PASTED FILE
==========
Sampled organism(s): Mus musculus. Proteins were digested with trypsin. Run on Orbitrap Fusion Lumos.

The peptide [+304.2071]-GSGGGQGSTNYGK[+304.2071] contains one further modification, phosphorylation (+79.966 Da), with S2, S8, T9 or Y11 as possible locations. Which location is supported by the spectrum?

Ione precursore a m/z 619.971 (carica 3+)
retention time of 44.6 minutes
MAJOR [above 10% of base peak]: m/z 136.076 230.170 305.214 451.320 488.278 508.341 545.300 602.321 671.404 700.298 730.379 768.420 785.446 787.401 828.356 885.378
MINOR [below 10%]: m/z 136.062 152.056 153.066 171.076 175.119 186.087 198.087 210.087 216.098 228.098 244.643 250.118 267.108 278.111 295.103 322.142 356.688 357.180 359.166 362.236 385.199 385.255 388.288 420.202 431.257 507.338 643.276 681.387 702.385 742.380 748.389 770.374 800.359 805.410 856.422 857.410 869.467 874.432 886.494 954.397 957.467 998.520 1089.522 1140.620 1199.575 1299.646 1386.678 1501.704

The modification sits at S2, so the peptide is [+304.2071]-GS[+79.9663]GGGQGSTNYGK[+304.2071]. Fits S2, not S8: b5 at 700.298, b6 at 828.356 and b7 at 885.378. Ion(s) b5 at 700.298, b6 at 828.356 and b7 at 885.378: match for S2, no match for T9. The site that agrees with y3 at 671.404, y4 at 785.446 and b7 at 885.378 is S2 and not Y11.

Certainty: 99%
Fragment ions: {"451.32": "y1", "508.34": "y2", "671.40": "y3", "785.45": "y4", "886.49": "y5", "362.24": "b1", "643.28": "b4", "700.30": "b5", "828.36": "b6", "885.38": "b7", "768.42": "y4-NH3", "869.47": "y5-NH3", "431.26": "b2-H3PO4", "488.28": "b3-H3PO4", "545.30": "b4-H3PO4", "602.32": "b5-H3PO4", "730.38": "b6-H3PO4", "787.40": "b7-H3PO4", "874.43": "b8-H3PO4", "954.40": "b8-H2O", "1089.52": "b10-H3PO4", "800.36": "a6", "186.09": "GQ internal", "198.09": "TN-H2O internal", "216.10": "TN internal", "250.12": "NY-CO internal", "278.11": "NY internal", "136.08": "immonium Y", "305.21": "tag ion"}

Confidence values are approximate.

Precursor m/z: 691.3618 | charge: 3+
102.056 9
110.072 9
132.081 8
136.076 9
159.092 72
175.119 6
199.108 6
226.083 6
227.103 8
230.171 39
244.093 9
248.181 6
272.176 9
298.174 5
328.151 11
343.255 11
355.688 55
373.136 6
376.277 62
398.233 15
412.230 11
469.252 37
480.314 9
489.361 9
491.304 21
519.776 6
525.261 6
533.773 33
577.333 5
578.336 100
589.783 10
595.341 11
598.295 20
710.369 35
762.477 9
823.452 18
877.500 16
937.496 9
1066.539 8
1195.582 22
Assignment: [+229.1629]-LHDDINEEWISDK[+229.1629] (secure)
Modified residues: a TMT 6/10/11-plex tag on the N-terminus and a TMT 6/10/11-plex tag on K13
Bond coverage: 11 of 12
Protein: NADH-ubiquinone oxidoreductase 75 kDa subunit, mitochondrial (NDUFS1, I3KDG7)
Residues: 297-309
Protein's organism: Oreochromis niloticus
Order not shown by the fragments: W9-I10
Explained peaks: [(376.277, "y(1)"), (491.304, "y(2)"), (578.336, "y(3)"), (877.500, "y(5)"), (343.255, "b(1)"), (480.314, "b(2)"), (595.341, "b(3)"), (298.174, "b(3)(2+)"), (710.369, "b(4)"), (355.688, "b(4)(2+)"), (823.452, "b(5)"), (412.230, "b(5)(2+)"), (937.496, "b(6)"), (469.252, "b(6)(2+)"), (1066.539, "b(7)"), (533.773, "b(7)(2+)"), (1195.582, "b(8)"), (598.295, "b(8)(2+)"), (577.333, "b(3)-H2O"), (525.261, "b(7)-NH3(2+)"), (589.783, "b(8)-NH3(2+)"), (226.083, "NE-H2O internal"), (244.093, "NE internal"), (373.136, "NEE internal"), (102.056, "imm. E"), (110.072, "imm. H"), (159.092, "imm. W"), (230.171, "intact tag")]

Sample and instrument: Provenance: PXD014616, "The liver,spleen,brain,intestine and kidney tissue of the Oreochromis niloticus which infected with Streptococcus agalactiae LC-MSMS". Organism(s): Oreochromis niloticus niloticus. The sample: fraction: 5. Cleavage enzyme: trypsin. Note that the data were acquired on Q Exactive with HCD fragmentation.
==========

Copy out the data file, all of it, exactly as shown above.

Sampled organism(s): Mus musculus. Proteins were digested with trypsin. Run on Orbitrap Fusion Lumos.

The peptide [+304.2071]-GSGGGQGSTNYGK[+304.2071] contains one further modification, phosphorylation (+79.966 Da), with S2, S8, T9 or Y11 as possible locations. Which location is supported by the spectrum?

Ione precursore a m/z 619.971 (carica 3+)
retention time of 44.6 minutes
MAJOR [above 10% of base peak]: m/z 136.076 230.170 305.214 451.320 488.278 508.341 545.300 602.321 671.404 700.298 730.379 768.420 785.446 787.401 828.356 885.378
MINOR [below 10%]: m/z 136.062 152.056 153.066 171.076 175.119 186.087 198.087 210.087 216.098 228.098 244.643 250.118 267.108 278.111 295.103 322.142 356.688 357.180 359.166 362.236 385.199 385.255 388.288 420.202 431.257 507.338 643.276 681.387 702.385 742.380 748.389 770.374 800.359 805.410 856.422 857.410 869.467 874.432 886.494 954.397 957.467 998.520 1089.522 1140.620 1199.575 1299.646 1386.678 1501.704

The modification sits at S2, so the peptide is [+304.2071]-GS[+79.9663]GGGQGSTNYGK[+304.2071]. Fits S2, not S8: b5 at 700.298, b6 at 828.356 and b7 at 885.378. Ion(s) b5 at 700.298, b6 at 828.356 and b7 at 885.378: match for S2, no match for T9. The site that agrees with y3 at 671.404, y4 at 785.446 and b7 at 885.378 is S2 and not Y11.

Certainty: 99%
Fragment ions: {"451.32": "y1", "508.34": "y2", "671.40": "y3", "785.45": "y4", "886.49": "y5", "362.24": "b1", "643.28": "b4", "700.30": "b5", "828.36": "b6", "885.38": "b7", "768.42": "y4-NH3", "869.47": "y5-NH3", "431.26": "b2-H3PO4", "488.28": "b3-H3PO4", "545.30": "b4-H3PO4", "602.32": "b5-H3PO4", "730.38": "b6-H3PO4", "787.40": "b7-H3PO4", "874.43": "b8-H3PO4", "954.40": "b8-H2O", "1089.52": "b10-H3PO4", "800.36": "a6", "186.09": "GQ internal", "198.09": "TN-H2O internal", "216.10": "TN internal", "250.12": "NY-CO internal", "278.11": "NY internal", "136.08": "immonium Y", "305.21": "tag ion"}

Confidence values are approximate.

Precursor m/z: 691.3618 | charge: 3+
102.056 9
110.072 9
132.081 8
136.076 9
159.092 72
175.119 6
199.108 6
226.083 6
227.103 8
230.171 39
244.093 9
248.181 6
272.176 9
298.174 5
328.151 11
343.255 11
355.688 55
373.136 6
376.277 62
398.233 15
412.230 11
469.252 37
480.314 9
489.361 9
491.304 21
519.776 6
525.261 6
533.773 33
577.333 5
578.336 100
589.783 10
595.341 11
598.295 20
710.369 35
762.477 9
823.452 18
877.500 16
937.496 9
1066.539 8
1195.582 22
Assignment: [+229.1629]-LHDDINEEWISDK[+229.1629] (secure)
Modified residues: a TMT 6/10/11-plex tag on the N-terminus and a TMT 6/10/11-plex tag on K13
Bond coverage: 11 of 12
Protein: NADH-ubiquinone oxidoreductase 75 kDa subunit, mitochondrial (NDUFS1, I3KDG7)
Residues: 297-309
Protein's organism: Oreochromis niloticus
Order not shown by the fragments: W9-I10
Explained peaks: [(376.277, "y(1)"), (491.304, "y(2)"), (578.336, "y(3)"), (877.500, "y(5)"), (343.255, "b(1)"), (480.314, "b(2)"), (595.341, "b(3)"), (298.174, "b(3)(2+)"), (710.369, "b(4)"), (355.688, "b(4)(2+)"), (823.452, "b(5)"), (412.230, "b(5)(2+)"), (937.496, "b(6)"), (469.252, "b(6)(2+)"), (1066.539, "b(7)"), (533.773, "b(7)(2+)"), (1195.582, "b(8)"), (598.295, "b(8)(2+)"), (577.333, "b(3)-H2O"), (525.261, "b(7)-NH3(2+)"), (589.783, "b(8)-NH3(2+)"), (226.083, "NE-H2O internal"), (244.093, "NE internal"), (373.136, "NEE internal"), (102.056, "imm. E"), (110.072, "imm. H"), (159.092, "imm. W"), (230.171, "intact tag")]

Sample and instrument: Provenance: PXD014616, "The liver,spleen,brain,intestine and kidney tissue of the Oreochromis niloticus which infected with Streptococcus agalactiae LC-MSMS". Organism(s): Oreochromis niloticus niloticus. The sample: fraction: 5. Cleavage enzyme: trypsin. Note that the data were acquired on Q Exactive with HCD fragmentation.